Gender and behavior

Social Sciences and Humanities excl. Findings on the attributes of cohabiters, particularly of young female cohabiters are scarce. This study embarked on an empirical investigation to appraise attributes that influence cohabitation behaviour of female undergraduate students, with the objective to add to the global cohabitation literature from a uniquely African perspective. The study assesses the strength of self-esteem and attitude towards abortion and other personal characteristics of female undergraduate students to predict cohabitation.

Gender and behavior

Saul McLeodpublished People often get confused between the terms sex and gender. Sex refers to biological differences between males and females. For example, chromosomes female XX, male XYreproductive organs ovaries, testeshormones oestrogen, testosterone. In the past people tend to have very clear ideas about what was appropriate to each sex and anyone behaving differently was regarded as deviant.

Today we accept a lot more diversity and see gender as a continuum i. Gender is determined by two biological factors: Hormones Hormones are chemical substances secreted by glands throughout the body and carried in the bloodstream. The same sex hormones occur in both men and women, but differ in amounts and in the effect that they have upon different parts of the body.


Testosterone is a sex hormone, which is more present in males than females, and affects development and behavior both before and after birth. Testosterone, when released in the womb, causes the development of male sex organs at 7 weeks and acts upon the hypothalamus which results in the masculinization of the brain.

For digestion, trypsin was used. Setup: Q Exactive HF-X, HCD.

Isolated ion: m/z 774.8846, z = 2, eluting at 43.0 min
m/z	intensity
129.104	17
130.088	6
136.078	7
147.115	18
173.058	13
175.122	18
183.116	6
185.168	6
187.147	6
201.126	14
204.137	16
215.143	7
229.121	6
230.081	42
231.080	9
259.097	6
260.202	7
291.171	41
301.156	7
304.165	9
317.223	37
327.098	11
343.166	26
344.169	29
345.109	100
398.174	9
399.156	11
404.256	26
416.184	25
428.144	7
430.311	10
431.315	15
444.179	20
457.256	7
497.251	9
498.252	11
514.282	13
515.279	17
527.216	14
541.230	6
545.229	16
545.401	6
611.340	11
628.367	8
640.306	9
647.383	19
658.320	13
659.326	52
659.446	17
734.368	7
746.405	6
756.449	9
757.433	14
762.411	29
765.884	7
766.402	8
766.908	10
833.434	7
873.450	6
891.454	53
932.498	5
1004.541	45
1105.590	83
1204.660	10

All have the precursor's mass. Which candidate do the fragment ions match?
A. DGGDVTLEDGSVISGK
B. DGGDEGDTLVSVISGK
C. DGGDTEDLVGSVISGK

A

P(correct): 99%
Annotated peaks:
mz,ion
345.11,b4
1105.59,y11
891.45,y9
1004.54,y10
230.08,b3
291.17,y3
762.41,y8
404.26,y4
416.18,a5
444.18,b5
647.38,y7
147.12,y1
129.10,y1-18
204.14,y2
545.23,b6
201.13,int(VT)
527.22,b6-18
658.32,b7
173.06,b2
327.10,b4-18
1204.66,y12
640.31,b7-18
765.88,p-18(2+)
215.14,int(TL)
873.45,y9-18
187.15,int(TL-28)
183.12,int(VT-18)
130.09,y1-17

Testosterone can cause typically male behaviors such as aggression, competitiveness, Visuospatial abilities, higher sexual drive etc. An area of the hypothalamus at the base of the brain called the sexually dimorphic nucleus is much larger in male than in females.

At the same time testosterone acts on the developing brain. The brain is divided into two hemispheres, left and right. In all humans the left side of the brain is more specialised for language skills and the right for non-verbal and spatial skills. Shaywitz et al used MRI scans to examine brain whilst men and women carried out language tasks and found that women used both hemispheres, left only used by men.

It appears that in males brain hemispheres work more independently than in females, and testosterone influences this lateralization.

In This Article

Empirical Evidence The effects of testosterone have been confirmed in animal studies. Young changed the sexual behavior of both male and female rats by manipulating the amount of male and female hormones that the rats received during their early development.

A number of non-reproductive behaviors in rats are also effected by testosterone exposure around birth. These included exploratory behavior, aggression and play. Young believed that the exposure had changed the sexually dimorphic nucleus SDN in the brain, as male rats had a larger SDN than females.